Outboards come with two types of starting systems, electric and recoil. Recoil starters are similar to those in power equipment such as chain saws, lawn and garden equipment and small generators. Electric starters are the analog of the starter in your car. Many outboards with electric start systems come equipped with recoil starters as a backup system. Check your engine operator's manual to determine if your engine has this feature.
Not all outboards have a kill switch. If your outboard does, attach the lanyard with the metal tab to your wrist. This tab controls the dead-man switch, the kill switch that shuts down the outboard, should you fall overboard. Insert the metal tab into the kill-switch slot, located at the throttle handle and gear shift, located remotely from the outboard.
Insert the key into the ignition key switch. This key operates in the same way as your car's ignition switch, with "Off," "Start" and "On" positions, or it may have only "On" and "Off" positions. On outboards without an electric starter -- those with a pull-rope -- the key switch has only "On" and "Off" positions.
Move your gear shift or combination throttle/gear shift into "Neutral." Turn the key to the "On" position, to activate the engine gauges. Take note of the engine temperature. If the temperature gauge shows the engine's temperature to be lower than the normal operating range, move the throttle to the "Start" position, to set the choke. Most modern, carbureted outboards have an automatic choke.
Turn the key to the "Start" position or press the "Start" button. Release the key or "Start" button as soon as the engine starts.
Sit down next to an outboard equipped with a recoil-type rope-pull starter. Locate the kill-switch slot next to the engine's throttle twist handle. Insert the metal tab on the lanyard into the kill switch, if you engine has a kill switch.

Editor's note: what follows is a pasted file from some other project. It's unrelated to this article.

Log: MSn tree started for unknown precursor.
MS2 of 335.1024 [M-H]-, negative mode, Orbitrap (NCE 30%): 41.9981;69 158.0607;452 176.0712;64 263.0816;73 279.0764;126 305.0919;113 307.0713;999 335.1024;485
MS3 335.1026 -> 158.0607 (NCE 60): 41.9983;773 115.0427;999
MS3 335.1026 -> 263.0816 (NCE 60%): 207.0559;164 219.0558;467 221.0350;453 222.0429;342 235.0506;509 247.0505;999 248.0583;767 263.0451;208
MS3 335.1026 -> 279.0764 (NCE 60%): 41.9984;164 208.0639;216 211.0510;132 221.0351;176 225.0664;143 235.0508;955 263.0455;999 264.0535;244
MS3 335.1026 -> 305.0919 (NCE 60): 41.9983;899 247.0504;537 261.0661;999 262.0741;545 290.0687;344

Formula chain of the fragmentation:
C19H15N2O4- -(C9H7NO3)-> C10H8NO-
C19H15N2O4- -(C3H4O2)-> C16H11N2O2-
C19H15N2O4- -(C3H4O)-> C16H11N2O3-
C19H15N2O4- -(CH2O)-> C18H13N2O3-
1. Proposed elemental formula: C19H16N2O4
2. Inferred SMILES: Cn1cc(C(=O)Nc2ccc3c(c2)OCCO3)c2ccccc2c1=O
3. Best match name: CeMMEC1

Note the engine's temperature. Pull the choke knob out fully if the engine's cold. Turn the throttle -- the twist-handle on the throttle-control/steering arm -- to the "Start" position.
Move the twist handle to the "Neutral" position. After you do so, pull the starting handle, attached to the starting rope, toward you until you feel the slack come out of the rope. The recoil starter on an outboard operates the same way as the recoil starter on a lawnmower. Pull the recoil handle, located on the end of the starter rope, toward you to take the slack out of the rope.
Pull the handle vigorously, to prime the recoil starter. When the starter engages the engine, it releases its hold on the rope. If the engine starts, release the rope, slowly, and push the choke knob in, slowly. You must turn the twist-handle to the "Run" position -- sometimes marked as the "Shift" position -- in order to change gears.
Items you will need
- Lanyard with kill-switch tab (electric and recoil start, if engine so equipped)
- Ignition-switch key (electric start)
- If your outboard fails to start on the first try, regardless of the type of starter, wait 10 seconds before you try to start it again. After the third try, allow the starter to rest for two minutes before you try it again.
- On those so equipped, you must release the engine cover latch and remove the engine cover to access the recoil starter.
- Never stand up in your boat to "get leverage" when you're trying to start an outboard equipped with a recoil starter. Your efforts will eventually throw you overboard.
- Never operate your outboard out of the water unless you provide a source of cooling water. Use the motor's flushing port or connect a flushing attachment to a garden hose and place the attachment over the cooling water inlets. You may also immerse the motor in a motor test tub filled with water so that the cooling water inlets are submerged.
- Disconnect the negative cable of the boat’s battery before performing any maintenance work on the boat’s engine, using a 5/16-inch box end wrench. Lift the cable from the battery, move it outside of the battery box and close the lid of the battery box. After the work is complete, reconnect the negative battery cable.
- Whenever you work on your boat’s engine, remove the propeller nut with a propeller wrench. Slide the thrust hub, propeller and washers from the propeller shaft. Failure to remove a propeller before working on an engine that’s out of the water is an invitation to a propeller-strike injury, which can maim or kill.
- Mercury Marine: Mercruiser Serivce Manual Number 17 - Marine Engines - GM V-8 305 CID (5.0L) / 350 CID (5.7L), Book 1 of 2, Section 1
- Seloc Marine: Evinrude Repair Manual -- 2.5- to 250-Horsepower Models, 2002-2007
- Seloc Marine: Yamaha Outboards Repair Manual, 2.5- to 250-Horsepower, Two-Stroke, 1997-1999
- Gennadiy Kondratyev/Hemera/Getty Images